Samsung PN51D6500

We haven't had a chance to fully test this product yet, but we've assembled this helpful overview of relevant information on it.

Samsung’s PN51D6500 is a 3D ready plasma television with a 51 inch screen. It has a native resolution of 1920 x 1080 pixels with a 5,000,000:1 contrast ratio. There’s also a 16:9 aspect ratio and a .001 response time. There are two built-in bottom speakers at 10 watts each. Built in wifi allows users to access Samsung SmartTV which allows you access various apps like Youtube and Netflix. The TV has four HDMI ports and two USB ports. The USB ports allow users to play back music, photos and videos using the Samsung ConnectShare. It does meet Energy Star requirements.

Features List:

– 3D Ready Plasma TV

– 51 inch screen

– 1920 x 1080 resolution

– 5,000,000:1 contrast ratio

– 16:9 aspect ratio

– .001 ms response time

– Speakers 2 x 10 watts

– Wifi Ready

– 4 HDMI ports, 2 USB ports

– Meets Energy Star requirements

LCD or Plasma?

Debating between LCD or plasma can almost get as subjective as debating between chocolate and vanilla. But unlike the never-ending ice cream debate, there actually is a superior TV choice, depending on how you plan to use it.

Check out some of our previous guides on the subject to get a better look, but in short, plasmas use more electricity, come in bigger sizes, have deeper blacks, don’t suffer from motion blur, and offer an unlimited viewing angle that’s best for off-axis viewing. LCDs are more energy-efficient, have fewer problems with glare due to their matte screens, can hold an image for hours or days without suffering “burn-in,” and generally look brighter.

After deciding which format to go with, our LCD and Plasma HDTV buying guides can help you with more questions specific to your type of TV.

What is a LED backlighting?

Traditionally, LCD TVs have used compact fluorescent (CFL) tubes placed behind an LCD panel to provide the backlighting that literally lights up the screen. More modern LED TVs replace these tubes with clusters of light emitting diodes – LEDs.

When LEDs are placed at the edges of the screen, as CFL tubes traditionally were, TVs can be made significantly thinner, and LEDs use less power than fluorescents. The most inexpensive LED-lit HDTVs take this approach.

However, the biggest advantage to using LEDs is realized when they light the screen in a grid from behind. Sophisticated electronics vary the intensity of every LED in accordance with action on the screen, making dark areas of the image darker, and bright areas brighter. This effectively increases the contrast ratio compared to uniform lighting. Although it also increases costs, many people believe this type of LCD is the first to truly rival plasma on black levels.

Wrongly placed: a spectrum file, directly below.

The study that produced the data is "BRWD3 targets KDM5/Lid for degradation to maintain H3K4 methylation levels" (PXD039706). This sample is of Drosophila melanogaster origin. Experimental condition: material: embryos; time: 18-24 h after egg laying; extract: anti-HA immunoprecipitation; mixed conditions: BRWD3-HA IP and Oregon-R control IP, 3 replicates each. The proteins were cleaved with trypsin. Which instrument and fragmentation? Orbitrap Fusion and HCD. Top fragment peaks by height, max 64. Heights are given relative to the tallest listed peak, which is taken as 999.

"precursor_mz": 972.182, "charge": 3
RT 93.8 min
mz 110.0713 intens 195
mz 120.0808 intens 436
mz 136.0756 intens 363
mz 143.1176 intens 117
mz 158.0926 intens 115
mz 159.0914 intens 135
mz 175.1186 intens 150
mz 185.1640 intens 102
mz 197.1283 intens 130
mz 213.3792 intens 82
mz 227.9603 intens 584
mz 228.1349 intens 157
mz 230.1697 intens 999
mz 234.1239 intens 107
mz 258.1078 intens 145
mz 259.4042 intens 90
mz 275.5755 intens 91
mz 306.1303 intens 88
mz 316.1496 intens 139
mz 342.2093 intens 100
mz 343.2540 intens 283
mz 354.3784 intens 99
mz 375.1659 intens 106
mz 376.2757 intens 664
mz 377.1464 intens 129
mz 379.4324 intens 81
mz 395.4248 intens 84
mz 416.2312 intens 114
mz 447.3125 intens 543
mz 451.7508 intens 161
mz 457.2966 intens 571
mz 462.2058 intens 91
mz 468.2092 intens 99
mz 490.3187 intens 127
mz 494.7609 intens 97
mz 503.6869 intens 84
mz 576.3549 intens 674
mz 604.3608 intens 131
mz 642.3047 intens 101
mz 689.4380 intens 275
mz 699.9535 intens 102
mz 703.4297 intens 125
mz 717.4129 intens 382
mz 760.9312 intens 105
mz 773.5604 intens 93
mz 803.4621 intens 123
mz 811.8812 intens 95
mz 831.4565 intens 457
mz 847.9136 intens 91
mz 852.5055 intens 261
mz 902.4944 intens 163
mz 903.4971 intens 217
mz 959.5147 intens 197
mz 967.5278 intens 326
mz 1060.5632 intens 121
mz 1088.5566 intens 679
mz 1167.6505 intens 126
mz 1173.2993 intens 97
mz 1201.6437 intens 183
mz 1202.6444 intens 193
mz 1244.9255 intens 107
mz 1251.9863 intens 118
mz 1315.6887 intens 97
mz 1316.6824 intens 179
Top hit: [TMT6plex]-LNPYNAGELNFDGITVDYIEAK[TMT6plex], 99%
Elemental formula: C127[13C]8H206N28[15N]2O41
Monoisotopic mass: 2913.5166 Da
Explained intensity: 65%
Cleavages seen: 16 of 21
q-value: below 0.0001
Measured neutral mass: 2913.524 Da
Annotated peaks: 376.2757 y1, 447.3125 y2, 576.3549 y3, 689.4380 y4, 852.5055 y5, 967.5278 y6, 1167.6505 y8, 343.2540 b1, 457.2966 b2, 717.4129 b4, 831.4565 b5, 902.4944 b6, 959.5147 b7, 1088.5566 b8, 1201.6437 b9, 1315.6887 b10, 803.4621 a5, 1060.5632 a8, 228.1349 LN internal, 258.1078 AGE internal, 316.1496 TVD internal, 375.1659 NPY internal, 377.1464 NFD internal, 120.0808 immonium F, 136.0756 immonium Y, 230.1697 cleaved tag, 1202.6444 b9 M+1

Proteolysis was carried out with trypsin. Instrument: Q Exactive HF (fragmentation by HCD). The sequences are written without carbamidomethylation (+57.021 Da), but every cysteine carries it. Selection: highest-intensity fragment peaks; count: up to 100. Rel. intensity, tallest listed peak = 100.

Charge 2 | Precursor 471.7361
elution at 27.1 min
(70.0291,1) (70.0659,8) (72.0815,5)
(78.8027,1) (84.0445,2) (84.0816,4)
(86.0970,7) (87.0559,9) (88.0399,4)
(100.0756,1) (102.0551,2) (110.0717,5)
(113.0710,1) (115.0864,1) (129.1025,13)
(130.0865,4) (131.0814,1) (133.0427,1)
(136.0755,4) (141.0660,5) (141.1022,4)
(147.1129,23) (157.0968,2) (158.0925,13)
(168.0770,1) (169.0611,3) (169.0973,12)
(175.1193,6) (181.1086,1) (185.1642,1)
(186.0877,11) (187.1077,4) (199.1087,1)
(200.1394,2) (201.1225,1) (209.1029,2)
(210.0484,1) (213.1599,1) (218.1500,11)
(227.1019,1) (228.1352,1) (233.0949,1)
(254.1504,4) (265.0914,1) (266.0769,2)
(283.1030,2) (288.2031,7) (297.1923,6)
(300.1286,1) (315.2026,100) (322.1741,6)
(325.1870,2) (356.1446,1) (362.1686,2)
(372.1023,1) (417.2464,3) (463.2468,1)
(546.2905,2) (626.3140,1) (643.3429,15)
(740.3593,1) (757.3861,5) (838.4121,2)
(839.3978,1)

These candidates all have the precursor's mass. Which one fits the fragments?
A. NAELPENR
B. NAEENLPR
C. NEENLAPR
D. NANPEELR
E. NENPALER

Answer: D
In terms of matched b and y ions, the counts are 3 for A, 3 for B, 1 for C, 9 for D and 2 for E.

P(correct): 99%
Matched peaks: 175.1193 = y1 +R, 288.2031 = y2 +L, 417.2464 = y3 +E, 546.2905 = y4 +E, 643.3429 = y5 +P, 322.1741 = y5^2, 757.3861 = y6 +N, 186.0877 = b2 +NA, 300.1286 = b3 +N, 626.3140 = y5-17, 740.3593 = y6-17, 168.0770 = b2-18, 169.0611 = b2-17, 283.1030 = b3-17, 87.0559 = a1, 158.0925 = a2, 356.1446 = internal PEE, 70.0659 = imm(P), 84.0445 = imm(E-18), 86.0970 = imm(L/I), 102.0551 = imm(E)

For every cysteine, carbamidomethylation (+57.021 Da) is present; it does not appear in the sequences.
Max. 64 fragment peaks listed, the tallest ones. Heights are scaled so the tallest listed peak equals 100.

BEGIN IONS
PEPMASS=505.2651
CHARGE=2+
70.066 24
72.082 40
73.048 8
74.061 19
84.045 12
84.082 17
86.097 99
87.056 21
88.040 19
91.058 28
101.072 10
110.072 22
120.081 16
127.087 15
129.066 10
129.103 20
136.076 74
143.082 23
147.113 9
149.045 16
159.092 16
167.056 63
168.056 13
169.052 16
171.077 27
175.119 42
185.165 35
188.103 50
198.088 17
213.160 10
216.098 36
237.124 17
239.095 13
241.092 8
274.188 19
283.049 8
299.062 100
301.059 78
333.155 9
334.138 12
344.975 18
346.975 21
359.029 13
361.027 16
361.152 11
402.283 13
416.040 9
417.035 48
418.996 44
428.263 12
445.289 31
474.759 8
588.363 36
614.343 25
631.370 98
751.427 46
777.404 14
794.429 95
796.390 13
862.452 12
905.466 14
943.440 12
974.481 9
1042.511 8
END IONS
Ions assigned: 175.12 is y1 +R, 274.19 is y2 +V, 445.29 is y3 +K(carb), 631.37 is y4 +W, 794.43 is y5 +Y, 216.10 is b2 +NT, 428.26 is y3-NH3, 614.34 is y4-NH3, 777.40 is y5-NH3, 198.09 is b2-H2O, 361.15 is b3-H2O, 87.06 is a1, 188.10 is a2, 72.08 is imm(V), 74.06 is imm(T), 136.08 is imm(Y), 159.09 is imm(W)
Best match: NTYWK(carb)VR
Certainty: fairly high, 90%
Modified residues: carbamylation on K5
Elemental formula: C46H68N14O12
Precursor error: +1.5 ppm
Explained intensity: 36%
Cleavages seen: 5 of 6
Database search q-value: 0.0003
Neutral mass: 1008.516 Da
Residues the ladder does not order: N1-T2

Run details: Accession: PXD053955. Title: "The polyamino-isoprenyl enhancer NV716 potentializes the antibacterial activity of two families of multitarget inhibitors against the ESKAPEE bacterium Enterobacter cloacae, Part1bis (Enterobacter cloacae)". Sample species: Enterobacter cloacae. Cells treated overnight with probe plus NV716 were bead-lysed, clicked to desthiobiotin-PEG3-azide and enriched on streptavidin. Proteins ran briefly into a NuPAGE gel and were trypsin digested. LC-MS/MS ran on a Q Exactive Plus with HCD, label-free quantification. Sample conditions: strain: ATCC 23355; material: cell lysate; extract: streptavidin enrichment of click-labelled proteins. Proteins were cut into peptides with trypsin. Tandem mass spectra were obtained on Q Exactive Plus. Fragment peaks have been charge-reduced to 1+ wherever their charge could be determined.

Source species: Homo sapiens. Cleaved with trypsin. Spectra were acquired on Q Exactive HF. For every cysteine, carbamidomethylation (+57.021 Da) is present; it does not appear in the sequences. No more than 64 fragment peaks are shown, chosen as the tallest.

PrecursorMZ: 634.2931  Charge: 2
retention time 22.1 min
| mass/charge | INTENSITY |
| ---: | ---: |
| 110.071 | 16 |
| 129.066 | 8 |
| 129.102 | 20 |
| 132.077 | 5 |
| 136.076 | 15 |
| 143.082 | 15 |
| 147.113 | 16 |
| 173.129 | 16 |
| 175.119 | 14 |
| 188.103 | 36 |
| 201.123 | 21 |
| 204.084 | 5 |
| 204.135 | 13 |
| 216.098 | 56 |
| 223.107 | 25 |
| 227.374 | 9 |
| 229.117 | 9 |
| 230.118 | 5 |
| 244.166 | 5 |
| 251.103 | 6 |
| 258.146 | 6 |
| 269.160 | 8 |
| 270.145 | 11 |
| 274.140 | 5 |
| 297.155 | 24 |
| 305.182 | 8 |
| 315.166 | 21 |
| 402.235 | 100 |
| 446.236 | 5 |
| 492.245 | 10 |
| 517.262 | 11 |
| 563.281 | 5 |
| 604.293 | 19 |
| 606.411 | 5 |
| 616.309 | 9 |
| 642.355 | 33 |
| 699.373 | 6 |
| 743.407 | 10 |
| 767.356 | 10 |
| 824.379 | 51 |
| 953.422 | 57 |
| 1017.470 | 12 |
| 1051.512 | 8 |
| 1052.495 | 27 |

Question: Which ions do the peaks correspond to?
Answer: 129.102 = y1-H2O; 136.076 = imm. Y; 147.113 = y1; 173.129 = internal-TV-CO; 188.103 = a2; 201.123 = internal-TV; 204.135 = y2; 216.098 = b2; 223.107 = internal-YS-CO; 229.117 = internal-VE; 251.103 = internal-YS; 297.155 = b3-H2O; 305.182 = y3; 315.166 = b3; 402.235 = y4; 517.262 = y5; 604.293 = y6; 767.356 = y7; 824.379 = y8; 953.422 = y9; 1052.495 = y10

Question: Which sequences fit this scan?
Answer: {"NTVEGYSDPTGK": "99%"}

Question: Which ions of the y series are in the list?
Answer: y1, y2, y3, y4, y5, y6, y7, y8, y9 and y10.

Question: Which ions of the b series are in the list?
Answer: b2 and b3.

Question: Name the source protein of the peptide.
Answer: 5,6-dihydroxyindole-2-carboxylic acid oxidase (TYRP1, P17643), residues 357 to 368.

Read more about LED backlighting and the differences between both techniques in our guide to understanding LED backlighting.

Should I worry about viewing angle?

Absolutely. All LCDs will distort when viewed from extreme angles, but the degree of distortion and the angle it starts to occur at varies from TV to TV. If you plan to pack a dozen people in front of a single TV for entertaining, viewing angle will make a huge difference for the unlucky few who get scattered off to the sides. Most manufacturers will state viewing angle in degrees (for instance, 160) in the specifications for a TV, but be warned: methods for measuring this very subjective figure vary, and we can guarantee most companies opt for the most generous figures. When possible, try to evaluate it yourself in person, or read hands-on reviews that can offer anecdotal evidence, rather than relying on easily-manipulated numbers.

Do I need an ATSC tuner?

If you plan on watching, free, over-the-air programming, then yes. As of 2009, all over-the-air broadcasts use the ATSC standard. Pretty much all HDTVs manufactured over the past few years will include this feature.

Do I need a 120Hz set? What about 240Hz?

This popular LCD TV-based technology helps reduce motion blur. Pronounced “120 hertz,” 120Hz technology essentially doubles the speed at which frames are displayed, from 60 frames per second to 120 frames per second, resulting in a clearer moving image, especially in fast-action video sequences.

Since the screen can display more frames than a movie actually has, many TVs will artificially generate in-between frames where they don’t exist to make motion look smoother. Some people find the look more fluid, while some people think it looks artificial and odd. Fortunately, all TVs that offer it also offer an option to turn it off, if you don’t like it. We recommend testing it in person to see the effects for yourself before deciding whether or not you should pay extra.

Check out our article 120Hz and 240Hz Refresh Rates Explained for more on motion smoothing.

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